Eloquent Bodies: Disability and Sensibility in the Novels of Frances Burney and Jane Austen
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The Culture of Sensibility permeates both Burney’s and Austen’s novels. Burney and Austen both use anomalous bodies and minds as a vehicle to explore the performative requirements of the Culture of Sensibility. The performance of disability, including bodily manifestations of nervous disorders, melancholy, and hypochondria, allows sensibility to become visible on the body. This dissertation examines the similarities between Burney’s and Austen’s portrayals of disability in order to understand how Austen’s texts engage and reflect Burney’s influence. Despite the frequency with which disability is necessary for the production of Sensibility, the connection between disability and Sensibility remains unexplored. This dissertation investigates the connection between various performances of disability with the Culture of Sensibility and exposes the narrative reliance on the anomalous body in both Burney’s and Austen’s novels. Through a combination of disability theory and performance theory, this dissertation examines the Culture of Sensibility’s reliance on the non-normative body for the performance of sentimental behaviour. Disability theory allows for the examination of the anomalous body beyond that of a strictly medical definition. Mansfield Park’s Fanny Price illustrates the difference between the medical and social construction of disability. Using only the medical model, Fanny’s debility represents her poor health; however, the social construction of disability connects Fanny’s debility to the fetishization of the anomalous body by the Culture of Sensibility. Disability features in Burney’s and Austen’s courtship narratives, as temporary physical and mental impairment provide opportunities for physical proofs of Sensibility, somatic communication of desire, and narrative resolution. Both Burney’s and Austen’s illness narratives of characters with permanent disabilities reveal concerns of the appropriation of the ii invalid’s favourable position within the Culture of Sensibility through an affected performance of disability. Male characters with temporary or permanent physical impairment suffer effeminization and exclusion from courtship narratives, whereas instances of female invalidism contribute to successful resolution of courtship narratives. I conclude that Burney’s and Austen’s reliance on the anomalous body to prove sensibility indicates that the late-eighteenth century sentimental novel normalizes the anomalous body.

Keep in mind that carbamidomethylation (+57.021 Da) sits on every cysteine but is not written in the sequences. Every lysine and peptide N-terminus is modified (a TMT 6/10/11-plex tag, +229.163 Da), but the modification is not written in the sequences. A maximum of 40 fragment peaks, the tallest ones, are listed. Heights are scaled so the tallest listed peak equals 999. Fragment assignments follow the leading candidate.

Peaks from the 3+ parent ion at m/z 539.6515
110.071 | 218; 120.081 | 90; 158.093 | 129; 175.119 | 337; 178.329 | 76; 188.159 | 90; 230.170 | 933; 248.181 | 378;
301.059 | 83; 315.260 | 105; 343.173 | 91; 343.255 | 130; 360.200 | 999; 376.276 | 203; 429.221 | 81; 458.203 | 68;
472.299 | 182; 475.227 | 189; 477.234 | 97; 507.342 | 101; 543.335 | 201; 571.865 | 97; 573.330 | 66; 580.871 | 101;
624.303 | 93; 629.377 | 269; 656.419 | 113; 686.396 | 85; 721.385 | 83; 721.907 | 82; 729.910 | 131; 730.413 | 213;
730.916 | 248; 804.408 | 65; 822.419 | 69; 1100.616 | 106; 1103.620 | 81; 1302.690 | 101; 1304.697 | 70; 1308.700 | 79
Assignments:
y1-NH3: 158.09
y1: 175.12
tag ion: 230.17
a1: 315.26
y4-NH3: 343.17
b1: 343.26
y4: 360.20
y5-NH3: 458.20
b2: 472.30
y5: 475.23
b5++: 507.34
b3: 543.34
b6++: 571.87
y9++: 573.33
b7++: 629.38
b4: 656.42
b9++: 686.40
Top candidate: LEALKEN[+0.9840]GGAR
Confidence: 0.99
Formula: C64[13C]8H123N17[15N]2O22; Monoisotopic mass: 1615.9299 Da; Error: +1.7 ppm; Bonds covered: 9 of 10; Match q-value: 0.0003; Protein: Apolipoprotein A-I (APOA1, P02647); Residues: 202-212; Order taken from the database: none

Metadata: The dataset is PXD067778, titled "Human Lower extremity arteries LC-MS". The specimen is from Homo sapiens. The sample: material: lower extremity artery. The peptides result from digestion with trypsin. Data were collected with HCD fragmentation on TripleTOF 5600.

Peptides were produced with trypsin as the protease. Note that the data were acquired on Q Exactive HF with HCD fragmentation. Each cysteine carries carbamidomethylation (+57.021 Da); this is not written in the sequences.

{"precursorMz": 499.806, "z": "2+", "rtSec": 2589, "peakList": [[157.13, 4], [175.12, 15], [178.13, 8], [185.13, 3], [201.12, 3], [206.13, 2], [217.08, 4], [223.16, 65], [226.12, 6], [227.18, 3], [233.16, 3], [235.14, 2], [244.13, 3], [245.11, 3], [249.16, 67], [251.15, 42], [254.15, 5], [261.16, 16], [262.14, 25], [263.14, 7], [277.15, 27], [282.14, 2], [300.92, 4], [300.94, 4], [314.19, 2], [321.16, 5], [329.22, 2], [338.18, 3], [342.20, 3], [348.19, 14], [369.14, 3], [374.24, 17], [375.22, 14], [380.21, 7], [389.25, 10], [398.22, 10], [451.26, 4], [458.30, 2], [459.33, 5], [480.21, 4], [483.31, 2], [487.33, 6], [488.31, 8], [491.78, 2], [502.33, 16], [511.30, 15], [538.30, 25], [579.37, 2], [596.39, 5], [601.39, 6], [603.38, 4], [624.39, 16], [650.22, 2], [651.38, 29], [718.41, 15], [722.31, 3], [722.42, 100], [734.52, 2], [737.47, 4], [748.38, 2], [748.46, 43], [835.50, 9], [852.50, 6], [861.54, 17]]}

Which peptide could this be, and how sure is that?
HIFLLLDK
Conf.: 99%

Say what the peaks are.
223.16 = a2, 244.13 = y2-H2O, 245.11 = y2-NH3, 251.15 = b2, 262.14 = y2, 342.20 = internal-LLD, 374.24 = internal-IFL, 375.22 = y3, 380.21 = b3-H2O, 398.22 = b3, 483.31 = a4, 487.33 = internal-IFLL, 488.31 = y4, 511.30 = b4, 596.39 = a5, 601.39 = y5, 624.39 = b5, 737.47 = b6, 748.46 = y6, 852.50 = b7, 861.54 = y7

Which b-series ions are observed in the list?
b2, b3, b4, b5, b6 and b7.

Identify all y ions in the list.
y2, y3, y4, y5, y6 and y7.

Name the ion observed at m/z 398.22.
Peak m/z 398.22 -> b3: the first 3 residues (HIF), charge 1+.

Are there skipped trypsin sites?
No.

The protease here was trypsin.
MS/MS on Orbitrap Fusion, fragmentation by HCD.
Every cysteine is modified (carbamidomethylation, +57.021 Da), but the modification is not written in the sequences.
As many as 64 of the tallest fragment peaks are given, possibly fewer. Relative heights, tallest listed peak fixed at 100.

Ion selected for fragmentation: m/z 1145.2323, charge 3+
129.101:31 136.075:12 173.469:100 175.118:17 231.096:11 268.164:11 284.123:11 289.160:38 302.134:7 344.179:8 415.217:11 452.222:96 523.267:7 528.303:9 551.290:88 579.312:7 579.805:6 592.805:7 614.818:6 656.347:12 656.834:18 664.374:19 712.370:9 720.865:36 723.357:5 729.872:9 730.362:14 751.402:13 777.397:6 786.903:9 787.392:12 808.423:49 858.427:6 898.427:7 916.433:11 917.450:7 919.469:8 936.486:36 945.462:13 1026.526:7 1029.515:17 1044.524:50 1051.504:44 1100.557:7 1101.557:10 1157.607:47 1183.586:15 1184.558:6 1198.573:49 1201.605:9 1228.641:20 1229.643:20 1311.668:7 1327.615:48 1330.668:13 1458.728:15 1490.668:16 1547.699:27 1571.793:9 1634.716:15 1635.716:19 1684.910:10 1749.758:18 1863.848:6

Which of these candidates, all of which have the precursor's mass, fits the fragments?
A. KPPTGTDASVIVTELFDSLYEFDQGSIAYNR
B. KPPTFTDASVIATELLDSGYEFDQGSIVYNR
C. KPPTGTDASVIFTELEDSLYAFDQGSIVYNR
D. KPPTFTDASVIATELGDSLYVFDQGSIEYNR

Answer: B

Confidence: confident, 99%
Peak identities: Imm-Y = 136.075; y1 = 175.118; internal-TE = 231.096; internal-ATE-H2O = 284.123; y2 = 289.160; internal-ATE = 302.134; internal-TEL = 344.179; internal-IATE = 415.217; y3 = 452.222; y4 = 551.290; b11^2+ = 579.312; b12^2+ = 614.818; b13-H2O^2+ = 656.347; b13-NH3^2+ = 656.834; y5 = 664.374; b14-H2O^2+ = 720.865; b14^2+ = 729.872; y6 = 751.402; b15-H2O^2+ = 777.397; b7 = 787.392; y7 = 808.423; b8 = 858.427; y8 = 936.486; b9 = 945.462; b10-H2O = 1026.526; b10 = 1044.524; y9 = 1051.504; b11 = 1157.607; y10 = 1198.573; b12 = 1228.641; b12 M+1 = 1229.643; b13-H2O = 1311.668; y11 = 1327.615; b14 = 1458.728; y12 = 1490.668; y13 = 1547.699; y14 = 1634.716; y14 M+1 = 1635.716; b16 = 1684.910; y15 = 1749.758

DegreeDoctor of Philosophy (Ph.D.)
CommitteeOakleaf, David; Stephanson, Ray; Teucher, Ulrich; Vargo, Lisa
Copyright DateMarch 2015